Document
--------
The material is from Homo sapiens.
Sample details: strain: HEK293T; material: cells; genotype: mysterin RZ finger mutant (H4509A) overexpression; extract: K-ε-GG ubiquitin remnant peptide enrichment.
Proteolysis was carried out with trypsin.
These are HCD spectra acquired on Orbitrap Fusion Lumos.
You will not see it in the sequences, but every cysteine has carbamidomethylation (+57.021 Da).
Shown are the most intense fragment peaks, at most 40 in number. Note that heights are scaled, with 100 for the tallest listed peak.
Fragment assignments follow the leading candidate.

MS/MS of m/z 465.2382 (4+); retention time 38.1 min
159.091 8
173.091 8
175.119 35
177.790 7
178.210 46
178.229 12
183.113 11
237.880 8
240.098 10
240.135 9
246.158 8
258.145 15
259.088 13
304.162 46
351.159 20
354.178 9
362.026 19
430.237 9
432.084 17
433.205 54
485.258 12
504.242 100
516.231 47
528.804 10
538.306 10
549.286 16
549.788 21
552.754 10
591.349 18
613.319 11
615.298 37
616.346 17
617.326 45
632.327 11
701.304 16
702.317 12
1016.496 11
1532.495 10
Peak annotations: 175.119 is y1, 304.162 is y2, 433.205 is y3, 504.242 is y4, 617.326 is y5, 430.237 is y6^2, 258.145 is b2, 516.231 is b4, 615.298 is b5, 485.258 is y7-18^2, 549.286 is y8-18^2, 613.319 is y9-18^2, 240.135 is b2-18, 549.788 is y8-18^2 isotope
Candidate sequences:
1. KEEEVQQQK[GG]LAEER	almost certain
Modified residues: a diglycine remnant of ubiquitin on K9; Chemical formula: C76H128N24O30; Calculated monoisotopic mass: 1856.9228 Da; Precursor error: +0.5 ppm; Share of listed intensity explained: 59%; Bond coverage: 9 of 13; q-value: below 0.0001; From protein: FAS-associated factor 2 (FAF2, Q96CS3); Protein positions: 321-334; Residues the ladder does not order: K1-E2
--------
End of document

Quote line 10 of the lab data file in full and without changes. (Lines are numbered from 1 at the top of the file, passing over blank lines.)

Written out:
173.091 8